Rudra Mahalaya Temple Siddhpur
About Rudra Mahalaya Temple
Sidhpur is in Patan district in Gujarat. It is located on the bank of Sarasvati River, considered to be the branch of lost Saraswati River. It is a sacred town and is a revered destination, flanked by temples, kunds, ashrams and other sacred structures. Around the 10th century, under the Solanki rulers, this town was at the pinnacle of prominence and glory. It derived its name from the great ruler of Gujarat, Siddhraj Jaisinh from the Solanki dynasty.
The Rudra Mahalaya Temple is a ruined temple complex at Siddhpur in the Patan district of Gujarat, India. Its construction started in 943 AD by Mularaja and ended in 1140 AD by Siddharaj Jaisinh, the rulers of the Solanki dynasty. The temple was destroyed by Allauddin Khilji, and later Ahmed Shah I(1410–44) desecrated and substantially demolished this temple, and also converted part of it into the congregational mosque (Jami Masjid) of the city.
The construction of Rudra Mahalaya was started in 943 AD by Mularaja Solanki and was completed in 1140 AD by Siddharaj Jaisinh. The temple was dismantled by Allauddin Khilji during 1410-1444 and later Ahmed Shah I demolished this temple and converted some part of it into the conjoint mosque. In the 10th century Mularaja Solanki, the founder of the Solanki dynasty of Gujarat, began the construction of Rudra Mahalay temple. As per the local folklore, Muladev had killed his maternal uncle to usurp his throne. He murdered an entire of his mother's kindred. However, his crimes hung heavily on his mind during his old age. To get rid of his bad deeds he built Rudra Mahalaya.
The original temple consisted of a roof measuring 32 feet (9.8 m), much larger than the Abu temple. Its overall dimensions were 300 by 230 feet (91 m × 70 m) with the central building 150 feet (46 m) in length. It was a triple storied temple with 1,600 pillars, 12 entrance doors, and 11 shrines of Rudra positioned around it. The sanctum was on the west and there was also a 'mandapa' or hall which had porches on the eastern, northern, and southern wings. Today there are only two "torans" (porches) and four pillars. One "toran" is elaborately ornamented; the eastern gate which leads to the Saraswati River still stands; the remaining pillars have highly ornamented carvings. Kirti Stambh of North has survived. The western part of complex converted into the congregation area.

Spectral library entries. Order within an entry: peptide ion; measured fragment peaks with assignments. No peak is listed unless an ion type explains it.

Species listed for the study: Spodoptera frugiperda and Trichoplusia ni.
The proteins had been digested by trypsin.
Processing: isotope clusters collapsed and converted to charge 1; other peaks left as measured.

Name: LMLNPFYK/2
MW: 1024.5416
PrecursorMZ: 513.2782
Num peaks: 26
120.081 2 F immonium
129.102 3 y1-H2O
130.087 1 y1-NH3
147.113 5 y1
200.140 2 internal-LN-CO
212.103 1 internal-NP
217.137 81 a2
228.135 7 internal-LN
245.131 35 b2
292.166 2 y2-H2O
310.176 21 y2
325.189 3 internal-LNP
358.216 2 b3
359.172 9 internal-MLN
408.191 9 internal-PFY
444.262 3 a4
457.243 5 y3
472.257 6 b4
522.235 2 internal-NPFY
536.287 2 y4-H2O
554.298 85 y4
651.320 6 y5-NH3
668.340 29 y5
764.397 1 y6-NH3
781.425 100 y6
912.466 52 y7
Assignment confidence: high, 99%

By Air: The nearest airport is Sardar Vallabh Bhai Patel airport (111 km) which is located at Ahmedabad.
By Train: The nearest railway head is Palanpur which is 28 km away from Sidhpur.
By Road: Siddhpur has well-connected road network and can be easily reached from Ahmedabad and Mehsana by road
Ahmedabad: 111 km
Mehsana: 47 km
The Rudra Mahalaya temple can be visited any time of the year. It is best to visit the temple during the Sidhpur Camel Festival that takes place every year during the Karthik month according to the Hindu calendar. One can experience the enormous history of the temple along with the celebratory features of the traditional fair of the locals. Thousands of tourists are seen flocking Sidhpur during this time.